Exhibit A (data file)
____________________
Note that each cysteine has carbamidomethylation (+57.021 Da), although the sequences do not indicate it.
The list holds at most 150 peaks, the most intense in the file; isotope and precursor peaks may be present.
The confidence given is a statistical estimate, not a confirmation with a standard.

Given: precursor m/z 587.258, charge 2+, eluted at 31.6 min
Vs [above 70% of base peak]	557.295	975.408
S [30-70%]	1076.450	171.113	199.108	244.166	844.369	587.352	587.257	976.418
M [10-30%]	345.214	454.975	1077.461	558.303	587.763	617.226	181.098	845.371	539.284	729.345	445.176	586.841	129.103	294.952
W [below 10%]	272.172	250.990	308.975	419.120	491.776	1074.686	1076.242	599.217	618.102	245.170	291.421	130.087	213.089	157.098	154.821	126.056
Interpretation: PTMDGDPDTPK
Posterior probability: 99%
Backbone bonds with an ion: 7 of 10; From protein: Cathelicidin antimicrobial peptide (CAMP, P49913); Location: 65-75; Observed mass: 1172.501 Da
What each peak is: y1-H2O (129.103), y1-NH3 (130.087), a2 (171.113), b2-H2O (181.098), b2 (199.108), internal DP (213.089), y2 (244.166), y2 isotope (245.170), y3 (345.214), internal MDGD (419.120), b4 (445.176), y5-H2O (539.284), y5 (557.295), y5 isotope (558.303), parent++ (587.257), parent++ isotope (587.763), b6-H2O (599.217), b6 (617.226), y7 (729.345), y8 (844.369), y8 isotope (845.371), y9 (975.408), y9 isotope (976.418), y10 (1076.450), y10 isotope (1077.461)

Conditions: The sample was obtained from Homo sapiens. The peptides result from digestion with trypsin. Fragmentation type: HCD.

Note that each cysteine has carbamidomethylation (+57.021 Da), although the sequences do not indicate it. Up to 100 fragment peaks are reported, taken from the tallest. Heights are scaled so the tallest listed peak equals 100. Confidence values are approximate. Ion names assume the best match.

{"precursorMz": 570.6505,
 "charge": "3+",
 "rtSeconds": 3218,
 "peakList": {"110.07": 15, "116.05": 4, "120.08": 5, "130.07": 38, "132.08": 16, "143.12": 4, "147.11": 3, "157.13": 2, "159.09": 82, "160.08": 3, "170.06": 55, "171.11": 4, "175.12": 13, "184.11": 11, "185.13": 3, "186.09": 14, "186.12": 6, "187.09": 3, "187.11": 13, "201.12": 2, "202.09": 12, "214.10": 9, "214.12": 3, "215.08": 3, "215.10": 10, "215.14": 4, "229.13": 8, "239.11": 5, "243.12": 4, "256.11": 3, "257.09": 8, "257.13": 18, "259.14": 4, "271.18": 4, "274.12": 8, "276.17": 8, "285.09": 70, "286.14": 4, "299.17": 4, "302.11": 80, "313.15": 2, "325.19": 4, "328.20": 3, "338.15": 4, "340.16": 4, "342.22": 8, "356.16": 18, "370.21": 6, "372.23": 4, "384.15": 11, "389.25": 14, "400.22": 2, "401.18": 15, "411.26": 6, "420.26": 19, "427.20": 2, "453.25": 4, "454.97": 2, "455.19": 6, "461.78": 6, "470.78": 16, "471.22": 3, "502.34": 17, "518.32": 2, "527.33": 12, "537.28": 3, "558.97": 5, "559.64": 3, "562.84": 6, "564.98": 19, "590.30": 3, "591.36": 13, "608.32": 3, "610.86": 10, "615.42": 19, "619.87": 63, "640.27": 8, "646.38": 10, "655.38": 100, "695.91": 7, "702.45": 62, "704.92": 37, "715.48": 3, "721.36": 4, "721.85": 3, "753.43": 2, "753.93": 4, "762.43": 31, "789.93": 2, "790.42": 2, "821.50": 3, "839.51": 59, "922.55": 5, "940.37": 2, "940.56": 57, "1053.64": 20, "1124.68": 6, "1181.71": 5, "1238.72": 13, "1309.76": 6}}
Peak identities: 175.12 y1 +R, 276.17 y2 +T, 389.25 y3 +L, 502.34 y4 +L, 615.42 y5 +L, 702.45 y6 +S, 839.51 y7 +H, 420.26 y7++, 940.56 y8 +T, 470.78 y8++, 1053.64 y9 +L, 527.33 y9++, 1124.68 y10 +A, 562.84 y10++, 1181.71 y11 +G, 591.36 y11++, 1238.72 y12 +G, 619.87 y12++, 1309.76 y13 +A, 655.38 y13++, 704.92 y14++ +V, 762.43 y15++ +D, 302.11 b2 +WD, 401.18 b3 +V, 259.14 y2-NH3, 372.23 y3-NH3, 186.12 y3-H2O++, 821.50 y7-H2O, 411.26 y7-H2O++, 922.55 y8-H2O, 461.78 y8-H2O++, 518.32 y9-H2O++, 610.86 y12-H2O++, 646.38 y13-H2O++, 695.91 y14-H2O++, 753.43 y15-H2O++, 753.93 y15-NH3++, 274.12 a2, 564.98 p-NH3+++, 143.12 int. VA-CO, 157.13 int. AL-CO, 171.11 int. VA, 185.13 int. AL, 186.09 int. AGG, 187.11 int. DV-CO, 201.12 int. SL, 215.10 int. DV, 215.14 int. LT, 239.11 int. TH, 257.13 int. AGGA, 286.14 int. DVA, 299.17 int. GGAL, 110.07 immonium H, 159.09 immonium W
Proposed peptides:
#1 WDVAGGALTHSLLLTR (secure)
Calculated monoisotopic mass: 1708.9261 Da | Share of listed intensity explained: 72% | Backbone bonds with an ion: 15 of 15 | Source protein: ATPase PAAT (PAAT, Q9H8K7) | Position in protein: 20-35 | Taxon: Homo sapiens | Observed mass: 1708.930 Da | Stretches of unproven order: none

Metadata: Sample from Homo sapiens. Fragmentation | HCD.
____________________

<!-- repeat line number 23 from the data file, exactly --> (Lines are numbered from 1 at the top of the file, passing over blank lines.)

Metadata: Sample from Homo sapiens. Fragmentation | HCD.